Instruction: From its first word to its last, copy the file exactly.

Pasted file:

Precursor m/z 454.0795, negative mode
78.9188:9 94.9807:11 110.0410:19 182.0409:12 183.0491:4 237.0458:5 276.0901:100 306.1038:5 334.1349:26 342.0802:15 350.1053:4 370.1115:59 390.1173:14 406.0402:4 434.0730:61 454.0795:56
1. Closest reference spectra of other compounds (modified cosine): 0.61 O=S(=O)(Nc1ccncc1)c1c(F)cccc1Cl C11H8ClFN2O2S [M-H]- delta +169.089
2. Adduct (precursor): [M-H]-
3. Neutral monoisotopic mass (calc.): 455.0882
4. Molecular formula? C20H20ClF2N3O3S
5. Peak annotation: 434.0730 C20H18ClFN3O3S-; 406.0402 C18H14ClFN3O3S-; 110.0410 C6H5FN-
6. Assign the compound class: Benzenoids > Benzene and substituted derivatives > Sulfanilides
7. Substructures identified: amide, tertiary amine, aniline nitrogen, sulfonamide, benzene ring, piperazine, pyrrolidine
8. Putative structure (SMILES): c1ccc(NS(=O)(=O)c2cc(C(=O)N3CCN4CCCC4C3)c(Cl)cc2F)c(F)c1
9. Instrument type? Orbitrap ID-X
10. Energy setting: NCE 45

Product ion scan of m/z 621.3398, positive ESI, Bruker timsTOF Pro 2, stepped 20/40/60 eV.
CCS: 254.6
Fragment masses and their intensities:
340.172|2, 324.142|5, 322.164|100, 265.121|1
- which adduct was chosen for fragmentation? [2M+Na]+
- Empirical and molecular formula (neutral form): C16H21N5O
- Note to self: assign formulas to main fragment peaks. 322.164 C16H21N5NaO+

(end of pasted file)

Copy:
Precursor m/z 454.0795, negative mode
78.9188:9 94.9807:11 110.0410:19 182.0409:12 183.0491:4 237.0458:5 276.0901:100 306.1038:5 334.1349:26 342.0802:15 350.1053:4 370.1115:59 390.1173:14 406.0402:4 434.0730:61 454.0795:56
1. Closest reference spectra of other compounds (modified cosine): 0.61 O=S(=O)(Nc1ccncc1)c1c(F)cccc1Cl C11H8ClFN2O2S [M-H]- delta +169.089
2. Adduct (precursor): [M-H]-
3. Neutral monoisotopic mass (calc.): 455.0882
4. Molecular formula? C20H20ClF2N3O3S
5. Peak annotation: 434.0730 C20H18ClFN3O3S-; 406.0402 C18H14ClFN3O3S-; 110.0410 C6H5FN-
6. Assign the compound class: Benzenoids > Benzene and substituted derivatives > Sulfanilides
7. Substructures identified: amide, tertiary amine, aniline nitrogen, sulfonamide, benzene ring, piperazine, pyrrolidine
8. Putative structure (SMILES): c1ccc(NS(=O)(=O)c2cc(C(=O)N3CCN4CCCC4C3)c(Cl)cc2F)c(F)c1
9. Instrument type? Orbitrap ID-X
10. Energy setting: NCE 45

Product ion scan of m/z 621.3398, positive ESI, Bruker timsTOF Pro 2, stepped 20/40/60 eV.
CCS: 254.6
Fragment masses and their intensities:
340.172|2, 324.142|5, 322.164|100, 265.121|1
- which adduct was chosen for fragmentation? [2M+Na]+
- Empirical and molecular formula (neutral form): C16H21N5O
- Note to self: assign formulas to main fragment peaks. 322.164 C16H21N5NaO+